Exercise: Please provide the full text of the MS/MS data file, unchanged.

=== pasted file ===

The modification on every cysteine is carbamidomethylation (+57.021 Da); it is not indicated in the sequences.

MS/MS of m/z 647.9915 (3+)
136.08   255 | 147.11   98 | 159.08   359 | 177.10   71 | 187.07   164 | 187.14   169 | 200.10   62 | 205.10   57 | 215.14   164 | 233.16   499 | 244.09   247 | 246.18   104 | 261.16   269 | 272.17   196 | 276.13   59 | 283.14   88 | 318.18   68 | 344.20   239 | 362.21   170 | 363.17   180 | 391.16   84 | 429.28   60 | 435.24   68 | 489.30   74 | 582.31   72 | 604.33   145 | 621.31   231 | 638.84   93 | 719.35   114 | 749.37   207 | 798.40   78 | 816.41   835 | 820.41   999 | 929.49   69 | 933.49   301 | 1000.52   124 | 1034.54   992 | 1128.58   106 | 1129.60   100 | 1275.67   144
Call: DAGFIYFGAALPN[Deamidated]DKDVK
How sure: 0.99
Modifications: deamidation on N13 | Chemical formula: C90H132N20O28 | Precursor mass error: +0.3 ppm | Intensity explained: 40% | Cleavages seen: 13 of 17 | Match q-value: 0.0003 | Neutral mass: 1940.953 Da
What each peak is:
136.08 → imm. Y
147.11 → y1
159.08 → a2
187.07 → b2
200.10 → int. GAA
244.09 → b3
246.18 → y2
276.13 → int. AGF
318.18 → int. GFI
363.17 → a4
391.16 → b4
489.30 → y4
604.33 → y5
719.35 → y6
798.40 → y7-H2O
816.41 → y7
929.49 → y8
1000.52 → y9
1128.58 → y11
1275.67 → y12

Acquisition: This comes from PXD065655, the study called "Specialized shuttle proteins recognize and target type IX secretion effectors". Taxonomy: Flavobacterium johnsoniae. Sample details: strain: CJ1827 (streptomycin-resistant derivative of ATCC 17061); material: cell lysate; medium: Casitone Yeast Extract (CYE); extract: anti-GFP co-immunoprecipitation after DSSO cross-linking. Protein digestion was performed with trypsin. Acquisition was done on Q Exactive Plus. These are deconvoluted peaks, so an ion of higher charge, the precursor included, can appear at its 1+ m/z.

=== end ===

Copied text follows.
The modification on every cysteine is carbamidomethylation (+57.021 Da); it is not indicated in the sequences.

MS/MS of m/z 647.9915 (3+)
136.08   255 | 147.11   98 | 159.08   359 | 177.10   71 | 187.07   164 | 187.14   169 | 200.10   62 | 205.10   57 | 215.14   164 | 233.16   499 | 244.09   247 | 246.18   104 | 261.16   269 | 272.17   196 | 276.13   59 | 283.14   88 | 318.18   68 | 344.20   239 | 362.21   170 | 363.17   180 | 391.16   84 | 429.28   60 | 435.24   68 | 489.30   74 | 582.31   72 | 604.33   145 | 621.31   231 | 638.84   93 | 719.35   114 | 749.37   207 | 798.40   78 | 816.41   835 | 820.41   999 | 929.49   69 | 933.49   301 | 1000.52   124 | 1034.54   992 | 1128.58   106 | 1129.60   100 | 1275.67   144
Call: DAGFIYFGAALPN[Deamidated]DKDVK
How sure: 0.99
Modifications: deamidation on N13 | Chemical formula: C90H132N20O28 | Precursor mass error: +0.3 ppm | Intensity explained: 40% | Cleavages seen: 13 of 17 | Match q-value: 0.0003 | Neutral mass: 1940.953 Da
What each peak is:
136.08 → imm. Y
147.11 → y1
159.08 → a2
187.07 → b2
200.10 → int. GAA
244.09 → b3
246.18 → y2
276.13 → int. AGF
318.18 → int. GFI
363.17 → a4
391.16 → b4
489.30 → y4
604.33 → y5
719.35 → y6
798.40 → y7-H2O
816.41 → y7
929.49 → y8
1000.52 → y9
1128.58 → y11
1275.67 → y12

Acquisition: This comes from PXD065655, the study called "Specialized shuttle proteins recognize and target type IX secretion effectors". Taxonomy: Flavobacterium johnsoniae. Sample details: strain: CJ1827 (streptomycin-resistant derivative of ATCC 17061); material: cell lysate; medium: Casitone Yeast Extract (CYE); extract: anti-GFP co-immunoprecipitation after DSSO cross-linking. Protein digestion was performed with trypsin. Acquisition was done on Q Exactive Plus. These are deconvoluted peaks, so an ion of higher charge, the precursor included, can appear at its 1+ m/z.